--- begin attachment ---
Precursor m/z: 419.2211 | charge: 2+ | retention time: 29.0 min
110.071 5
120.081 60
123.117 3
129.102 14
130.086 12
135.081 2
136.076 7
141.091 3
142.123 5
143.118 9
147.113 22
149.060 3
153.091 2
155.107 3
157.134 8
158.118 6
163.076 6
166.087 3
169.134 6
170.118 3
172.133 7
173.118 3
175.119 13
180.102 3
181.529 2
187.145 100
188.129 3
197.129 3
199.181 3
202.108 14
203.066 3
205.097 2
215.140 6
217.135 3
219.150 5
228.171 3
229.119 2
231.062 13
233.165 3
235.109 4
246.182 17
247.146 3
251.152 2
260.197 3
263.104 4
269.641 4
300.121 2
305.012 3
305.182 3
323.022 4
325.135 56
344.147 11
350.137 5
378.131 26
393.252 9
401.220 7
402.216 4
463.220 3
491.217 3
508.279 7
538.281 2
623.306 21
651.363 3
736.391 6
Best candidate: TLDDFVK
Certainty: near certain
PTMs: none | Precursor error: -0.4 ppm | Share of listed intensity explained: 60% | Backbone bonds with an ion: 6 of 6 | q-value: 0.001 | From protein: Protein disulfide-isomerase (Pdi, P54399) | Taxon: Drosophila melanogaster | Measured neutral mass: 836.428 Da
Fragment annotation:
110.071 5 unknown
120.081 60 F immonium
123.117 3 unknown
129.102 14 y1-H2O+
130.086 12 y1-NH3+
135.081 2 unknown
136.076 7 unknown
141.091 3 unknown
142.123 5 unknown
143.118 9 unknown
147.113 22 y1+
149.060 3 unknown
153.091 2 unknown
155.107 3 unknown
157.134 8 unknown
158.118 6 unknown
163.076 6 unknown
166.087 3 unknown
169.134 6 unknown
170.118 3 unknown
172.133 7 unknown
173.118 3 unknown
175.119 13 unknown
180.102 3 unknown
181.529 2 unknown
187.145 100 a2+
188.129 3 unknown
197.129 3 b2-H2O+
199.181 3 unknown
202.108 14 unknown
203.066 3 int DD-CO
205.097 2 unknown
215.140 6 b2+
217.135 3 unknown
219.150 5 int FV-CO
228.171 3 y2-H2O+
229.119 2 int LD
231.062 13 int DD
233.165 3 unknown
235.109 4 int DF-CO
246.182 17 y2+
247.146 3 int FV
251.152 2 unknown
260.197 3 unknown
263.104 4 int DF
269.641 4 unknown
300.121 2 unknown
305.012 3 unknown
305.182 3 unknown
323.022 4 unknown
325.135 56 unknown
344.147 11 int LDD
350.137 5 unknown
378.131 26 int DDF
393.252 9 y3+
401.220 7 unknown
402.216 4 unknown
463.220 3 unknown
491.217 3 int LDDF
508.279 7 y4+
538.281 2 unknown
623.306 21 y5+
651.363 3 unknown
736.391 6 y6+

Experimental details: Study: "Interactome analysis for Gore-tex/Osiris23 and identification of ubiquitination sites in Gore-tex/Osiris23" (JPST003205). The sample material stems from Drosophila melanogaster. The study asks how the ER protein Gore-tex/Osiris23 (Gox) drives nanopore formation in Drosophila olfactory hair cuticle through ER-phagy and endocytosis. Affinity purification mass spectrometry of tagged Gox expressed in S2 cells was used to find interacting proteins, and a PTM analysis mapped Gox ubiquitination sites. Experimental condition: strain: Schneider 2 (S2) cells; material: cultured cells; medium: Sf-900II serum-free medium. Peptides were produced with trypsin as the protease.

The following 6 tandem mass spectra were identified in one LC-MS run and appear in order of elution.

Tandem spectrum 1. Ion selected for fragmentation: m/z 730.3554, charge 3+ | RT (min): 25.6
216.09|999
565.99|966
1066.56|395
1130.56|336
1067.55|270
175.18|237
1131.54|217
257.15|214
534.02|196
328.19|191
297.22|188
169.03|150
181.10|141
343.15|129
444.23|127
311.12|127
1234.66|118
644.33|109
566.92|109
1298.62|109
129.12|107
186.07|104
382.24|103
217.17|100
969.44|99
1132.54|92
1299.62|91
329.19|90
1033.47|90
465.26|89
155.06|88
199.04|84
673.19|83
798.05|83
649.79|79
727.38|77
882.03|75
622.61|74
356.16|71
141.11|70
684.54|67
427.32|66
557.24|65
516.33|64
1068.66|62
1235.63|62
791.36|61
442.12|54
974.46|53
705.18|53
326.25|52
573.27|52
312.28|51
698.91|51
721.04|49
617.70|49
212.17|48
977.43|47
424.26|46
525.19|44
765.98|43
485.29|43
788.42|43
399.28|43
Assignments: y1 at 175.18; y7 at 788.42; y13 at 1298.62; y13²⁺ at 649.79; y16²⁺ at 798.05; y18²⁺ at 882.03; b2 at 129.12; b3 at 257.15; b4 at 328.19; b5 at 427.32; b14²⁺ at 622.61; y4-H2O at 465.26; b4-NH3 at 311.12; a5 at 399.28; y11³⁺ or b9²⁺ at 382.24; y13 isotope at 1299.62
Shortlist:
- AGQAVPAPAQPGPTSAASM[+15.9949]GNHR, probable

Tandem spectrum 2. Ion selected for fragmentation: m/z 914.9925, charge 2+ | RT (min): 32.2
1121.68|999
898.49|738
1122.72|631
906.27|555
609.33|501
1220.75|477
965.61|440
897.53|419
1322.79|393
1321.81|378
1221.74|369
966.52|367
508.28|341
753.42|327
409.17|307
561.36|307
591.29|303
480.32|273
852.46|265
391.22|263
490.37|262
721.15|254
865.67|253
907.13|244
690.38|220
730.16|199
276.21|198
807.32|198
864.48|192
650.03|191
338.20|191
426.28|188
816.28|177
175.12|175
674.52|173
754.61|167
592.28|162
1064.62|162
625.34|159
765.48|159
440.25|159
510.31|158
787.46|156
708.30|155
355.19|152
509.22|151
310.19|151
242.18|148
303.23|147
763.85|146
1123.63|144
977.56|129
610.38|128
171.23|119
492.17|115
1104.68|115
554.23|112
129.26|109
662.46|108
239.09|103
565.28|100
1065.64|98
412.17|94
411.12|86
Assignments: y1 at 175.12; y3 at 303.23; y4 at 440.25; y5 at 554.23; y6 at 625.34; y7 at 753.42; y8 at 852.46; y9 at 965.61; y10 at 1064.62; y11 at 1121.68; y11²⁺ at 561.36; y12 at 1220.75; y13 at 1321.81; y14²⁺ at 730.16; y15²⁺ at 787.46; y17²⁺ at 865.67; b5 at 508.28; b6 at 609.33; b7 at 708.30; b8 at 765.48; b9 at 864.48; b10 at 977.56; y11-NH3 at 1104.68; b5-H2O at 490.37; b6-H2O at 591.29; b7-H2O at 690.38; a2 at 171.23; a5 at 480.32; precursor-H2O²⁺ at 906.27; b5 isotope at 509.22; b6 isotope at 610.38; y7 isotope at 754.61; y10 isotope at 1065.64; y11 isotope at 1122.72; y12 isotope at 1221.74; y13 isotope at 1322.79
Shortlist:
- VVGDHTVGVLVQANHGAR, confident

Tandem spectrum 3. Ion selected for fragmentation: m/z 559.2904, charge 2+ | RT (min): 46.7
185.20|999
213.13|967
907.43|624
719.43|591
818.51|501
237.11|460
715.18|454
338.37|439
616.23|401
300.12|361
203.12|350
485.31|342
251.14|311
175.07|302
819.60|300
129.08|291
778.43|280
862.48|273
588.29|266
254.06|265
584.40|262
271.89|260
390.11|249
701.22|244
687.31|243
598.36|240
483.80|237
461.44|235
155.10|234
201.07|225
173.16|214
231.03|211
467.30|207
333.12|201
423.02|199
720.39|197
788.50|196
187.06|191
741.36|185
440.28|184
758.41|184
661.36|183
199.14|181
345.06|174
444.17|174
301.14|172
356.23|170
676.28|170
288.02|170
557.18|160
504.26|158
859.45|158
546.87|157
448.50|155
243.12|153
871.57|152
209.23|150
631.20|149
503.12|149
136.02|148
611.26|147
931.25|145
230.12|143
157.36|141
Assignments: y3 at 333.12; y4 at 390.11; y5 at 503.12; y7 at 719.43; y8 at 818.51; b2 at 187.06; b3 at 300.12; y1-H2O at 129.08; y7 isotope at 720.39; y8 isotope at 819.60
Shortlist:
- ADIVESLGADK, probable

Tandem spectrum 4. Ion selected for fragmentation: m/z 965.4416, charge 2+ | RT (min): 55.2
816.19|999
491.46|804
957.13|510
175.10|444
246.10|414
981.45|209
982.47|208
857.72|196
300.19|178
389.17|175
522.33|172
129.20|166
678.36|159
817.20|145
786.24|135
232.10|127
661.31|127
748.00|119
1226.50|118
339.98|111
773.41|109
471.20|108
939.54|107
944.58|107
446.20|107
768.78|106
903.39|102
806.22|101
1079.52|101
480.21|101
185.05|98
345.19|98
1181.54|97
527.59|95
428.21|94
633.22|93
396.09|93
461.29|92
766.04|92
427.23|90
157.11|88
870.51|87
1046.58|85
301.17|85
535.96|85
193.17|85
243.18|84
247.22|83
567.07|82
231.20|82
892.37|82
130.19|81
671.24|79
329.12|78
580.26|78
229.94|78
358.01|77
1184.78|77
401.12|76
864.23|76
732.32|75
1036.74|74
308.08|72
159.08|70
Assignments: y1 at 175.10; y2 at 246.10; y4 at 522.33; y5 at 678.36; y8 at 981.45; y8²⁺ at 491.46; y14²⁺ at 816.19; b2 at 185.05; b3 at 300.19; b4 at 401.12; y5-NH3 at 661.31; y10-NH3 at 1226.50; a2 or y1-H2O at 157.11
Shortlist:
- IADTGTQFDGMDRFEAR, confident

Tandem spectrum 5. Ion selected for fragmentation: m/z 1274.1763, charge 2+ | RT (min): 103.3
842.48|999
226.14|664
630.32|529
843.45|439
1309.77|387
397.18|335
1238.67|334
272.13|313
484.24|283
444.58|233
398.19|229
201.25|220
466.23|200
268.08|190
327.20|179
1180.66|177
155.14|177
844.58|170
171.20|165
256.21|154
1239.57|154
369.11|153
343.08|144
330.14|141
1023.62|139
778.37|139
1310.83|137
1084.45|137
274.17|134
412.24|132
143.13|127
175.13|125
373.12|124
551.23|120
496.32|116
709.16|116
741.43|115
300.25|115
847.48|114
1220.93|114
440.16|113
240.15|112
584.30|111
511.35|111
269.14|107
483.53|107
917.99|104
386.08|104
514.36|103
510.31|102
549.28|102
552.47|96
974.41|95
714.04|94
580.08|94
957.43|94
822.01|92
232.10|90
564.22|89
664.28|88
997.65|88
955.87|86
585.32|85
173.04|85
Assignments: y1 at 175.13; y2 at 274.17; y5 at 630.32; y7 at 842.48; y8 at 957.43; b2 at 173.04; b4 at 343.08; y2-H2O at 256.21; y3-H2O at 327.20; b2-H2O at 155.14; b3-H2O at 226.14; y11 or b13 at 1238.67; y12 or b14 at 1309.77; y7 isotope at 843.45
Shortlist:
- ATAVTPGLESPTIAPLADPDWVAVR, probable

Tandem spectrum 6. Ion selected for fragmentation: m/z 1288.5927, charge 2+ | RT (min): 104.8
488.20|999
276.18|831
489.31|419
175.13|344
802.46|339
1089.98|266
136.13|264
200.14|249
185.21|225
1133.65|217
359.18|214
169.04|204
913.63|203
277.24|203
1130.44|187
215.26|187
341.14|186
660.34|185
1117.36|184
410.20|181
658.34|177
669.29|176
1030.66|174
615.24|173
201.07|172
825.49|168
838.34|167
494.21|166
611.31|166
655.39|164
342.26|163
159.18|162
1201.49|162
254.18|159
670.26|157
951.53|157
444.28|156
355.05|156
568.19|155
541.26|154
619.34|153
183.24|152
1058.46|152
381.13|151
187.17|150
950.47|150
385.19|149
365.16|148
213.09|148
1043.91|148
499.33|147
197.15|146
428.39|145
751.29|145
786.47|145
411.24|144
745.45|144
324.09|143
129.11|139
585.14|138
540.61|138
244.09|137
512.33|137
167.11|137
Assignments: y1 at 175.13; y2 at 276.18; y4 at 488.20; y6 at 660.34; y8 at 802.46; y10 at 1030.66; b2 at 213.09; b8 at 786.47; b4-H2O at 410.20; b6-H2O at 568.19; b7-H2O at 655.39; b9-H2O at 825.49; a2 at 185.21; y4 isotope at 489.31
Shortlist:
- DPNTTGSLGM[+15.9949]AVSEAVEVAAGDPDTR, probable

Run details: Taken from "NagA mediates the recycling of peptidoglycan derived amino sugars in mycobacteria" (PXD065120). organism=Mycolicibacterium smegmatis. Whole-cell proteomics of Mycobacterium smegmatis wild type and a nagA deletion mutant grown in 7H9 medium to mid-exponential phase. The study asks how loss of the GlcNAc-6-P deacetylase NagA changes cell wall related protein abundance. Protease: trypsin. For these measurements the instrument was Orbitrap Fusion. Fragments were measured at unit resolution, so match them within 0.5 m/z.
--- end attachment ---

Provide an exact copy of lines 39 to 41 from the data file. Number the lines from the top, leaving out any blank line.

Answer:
231.062 13
233.165 3
235.109 4